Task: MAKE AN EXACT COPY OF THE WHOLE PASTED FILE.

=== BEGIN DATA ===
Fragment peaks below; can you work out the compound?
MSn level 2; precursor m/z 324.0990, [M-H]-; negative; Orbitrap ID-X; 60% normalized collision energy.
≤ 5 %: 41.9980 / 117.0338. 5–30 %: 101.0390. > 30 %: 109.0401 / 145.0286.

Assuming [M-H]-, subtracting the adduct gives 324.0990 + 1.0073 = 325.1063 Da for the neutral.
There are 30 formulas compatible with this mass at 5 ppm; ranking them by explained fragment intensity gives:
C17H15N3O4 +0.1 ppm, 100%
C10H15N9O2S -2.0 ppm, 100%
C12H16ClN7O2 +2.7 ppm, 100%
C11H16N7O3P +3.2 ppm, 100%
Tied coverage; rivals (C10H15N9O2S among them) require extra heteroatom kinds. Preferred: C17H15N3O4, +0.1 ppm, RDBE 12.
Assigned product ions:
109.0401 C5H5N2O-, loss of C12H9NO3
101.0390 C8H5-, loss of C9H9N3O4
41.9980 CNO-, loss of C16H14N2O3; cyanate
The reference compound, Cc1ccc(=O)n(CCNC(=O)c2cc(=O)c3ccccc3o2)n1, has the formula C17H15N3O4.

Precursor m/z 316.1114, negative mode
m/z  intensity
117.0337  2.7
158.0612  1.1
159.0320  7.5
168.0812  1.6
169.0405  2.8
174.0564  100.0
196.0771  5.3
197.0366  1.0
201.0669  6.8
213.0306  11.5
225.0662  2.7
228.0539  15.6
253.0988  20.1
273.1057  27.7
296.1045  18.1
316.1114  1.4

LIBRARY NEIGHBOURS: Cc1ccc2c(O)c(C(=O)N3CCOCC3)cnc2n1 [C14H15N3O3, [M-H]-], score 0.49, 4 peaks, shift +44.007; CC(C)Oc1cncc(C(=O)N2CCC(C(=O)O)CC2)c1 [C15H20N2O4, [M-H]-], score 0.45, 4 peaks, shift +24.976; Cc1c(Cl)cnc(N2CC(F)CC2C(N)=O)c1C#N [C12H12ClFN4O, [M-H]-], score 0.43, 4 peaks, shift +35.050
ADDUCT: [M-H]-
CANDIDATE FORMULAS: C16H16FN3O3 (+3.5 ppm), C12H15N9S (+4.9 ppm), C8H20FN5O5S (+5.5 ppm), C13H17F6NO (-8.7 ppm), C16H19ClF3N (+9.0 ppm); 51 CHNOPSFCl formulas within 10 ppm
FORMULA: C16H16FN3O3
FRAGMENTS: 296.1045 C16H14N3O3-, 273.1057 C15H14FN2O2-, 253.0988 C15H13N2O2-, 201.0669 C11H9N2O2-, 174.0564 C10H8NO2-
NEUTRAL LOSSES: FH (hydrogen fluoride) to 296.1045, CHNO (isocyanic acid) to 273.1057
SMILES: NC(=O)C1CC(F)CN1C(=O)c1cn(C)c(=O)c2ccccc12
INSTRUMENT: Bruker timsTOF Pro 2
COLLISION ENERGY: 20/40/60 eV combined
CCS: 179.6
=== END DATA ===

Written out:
Fragment peaks below; can you work out the compound?
MSn level 2; precursor m/z 324.0990, [M-H]-; negative; Orbitrap ID-X; 60% normalized collision energy.
≤ 5 %: 41.9980 / 117.0338. 5–30 %: 101.0390. > 30 %: 109.0401 / 145.0286.

Assuming [M-H]-, subtracting the adduct gives 324.0990 + 1.0073 = 325.1063 Da for the neutral.
There are 30 formulas compatible with this mass at 5 ppm; ranking them by explained fragment intensity gives:
C17H15N3O4 +0.1 ppm, 100%
C10H15N9O2S -2.0 ppm, 100%
C12H16ClN7O2 +2.7 ppm, 100%
C11H16N7O3P +3.2 ppm, 100%
Tied coverage; rivals (C10H15N9O2S among them) require extra heteroatom kinds. Preferred: C17H15N3O4, +0.1 ppm, RDBE 12.
Assigned product ions:
109.0401 C5H5N2O-, loss of C12H9NO3
101.0390 C8H5-, loss of C9H9N3O4
41.9980 CNO-, loss of C16H14N2O3; cyanate
The reference compound, Cc1ccc(=O)n(CCNC(=O)c2cc(=O)c3ccccc3o2)n1, has the formula C17H15N3O4.

Precursor m/z 316.1114, negative mode
m/z  intensity
117.0337  2.7
158.0612  1.1
159.0320  7.5
168.0812  1.6
169.0405  2.8
174.0564  100.0
196.0771  5.3
197.0366  1.0
201.0669  6.8
213.0306  11.5
225.0662  2.7
228.0539  15.6
253.0988  20.1
273.1057  27.7
296.1045  18.1
316.1114  1.4

LIBRARY NEIGHBOURS: Cc1ccc2c(O)c(C(=O)N3CCOCC3)cnc2n1 [C14H15N3O3, [M-H]-], score 0.49, 4 peaks, shift +44.007; CC(C)Oc1cncc(C(=O)N2CCC(C(=O)O)CC2)c1 [C15H20N2O4, [M-H]-], score 0.45, 4 peaks, shift +24.976; Cc1c(Cl)cnc(N2CC(F)CC2C(N)=O)c1C#N [C12H12ClFN4O, [M-H]-], score 0.43, 4 peaks, shift +35.050
ADDUCT: [M-H]-
CANDIDATE FORMULAS: C16H16FN3O3 (+3.5 ppm), C12H15N9S (+4.9 ppm), C8H20FN5O5S (+5.5 ppm), C13H17F6NO (-8.7 ppm), C16H19ClF3N (+9.0 ppm); 51 CHNOPSFCl formulas within 10 ppm
FORMULA: C16H16FN3O3
FRAGMENTS: 296.1045 C16H14N3O3-, 273.1057 C15H14FN2O2-, 253.0988 C15H13N2O2-, 201.0669 C11H9N2O2-, 174.0564 C10H8NO2-
NEUTRAL LOSSES: FH (hydrogen fluoride) to 296.1045, CHNO (isocyanic acid) to 273.1057
SMILES: NC(=O)C1CC(F)CN1C(=O)c1cn(C)c(=O)c2ccccc12
INSTRUMENT: Bruker timsTOF Pro 2
COLLISION ENERGY: 20/40/60 eV combined
CCS: 179.6